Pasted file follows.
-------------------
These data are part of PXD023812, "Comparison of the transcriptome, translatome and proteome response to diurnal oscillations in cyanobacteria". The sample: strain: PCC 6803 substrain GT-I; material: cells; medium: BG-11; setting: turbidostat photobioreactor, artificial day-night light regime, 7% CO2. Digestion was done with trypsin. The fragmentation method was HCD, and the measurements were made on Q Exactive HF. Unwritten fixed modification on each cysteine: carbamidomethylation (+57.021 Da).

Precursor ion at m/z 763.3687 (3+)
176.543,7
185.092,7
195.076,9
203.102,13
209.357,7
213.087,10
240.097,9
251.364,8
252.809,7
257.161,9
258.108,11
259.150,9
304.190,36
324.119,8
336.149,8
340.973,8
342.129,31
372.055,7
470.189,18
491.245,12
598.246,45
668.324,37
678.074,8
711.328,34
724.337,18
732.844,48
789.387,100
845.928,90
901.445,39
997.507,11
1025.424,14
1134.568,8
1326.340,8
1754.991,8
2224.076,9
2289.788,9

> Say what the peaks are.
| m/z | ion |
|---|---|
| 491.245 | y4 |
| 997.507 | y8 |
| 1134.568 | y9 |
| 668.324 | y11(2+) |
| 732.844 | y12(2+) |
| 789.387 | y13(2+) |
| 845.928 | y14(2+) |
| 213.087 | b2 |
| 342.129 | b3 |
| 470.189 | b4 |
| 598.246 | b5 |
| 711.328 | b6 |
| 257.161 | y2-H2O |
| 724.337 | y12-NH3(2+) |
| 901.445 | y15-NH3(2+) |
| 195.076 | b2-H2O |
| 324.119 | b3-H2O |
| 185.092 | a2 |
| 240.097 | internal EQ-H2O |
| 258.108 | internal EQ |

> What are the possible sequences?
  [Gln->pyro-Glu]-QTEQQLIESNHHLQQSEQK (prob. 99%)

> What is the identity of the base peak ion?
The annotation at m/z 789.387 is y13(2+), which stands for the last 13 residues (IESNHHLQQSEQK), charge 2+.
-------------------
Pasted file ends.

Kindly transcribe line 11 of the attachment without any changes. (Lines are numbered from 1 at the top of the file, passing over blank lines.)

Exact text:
252.809,7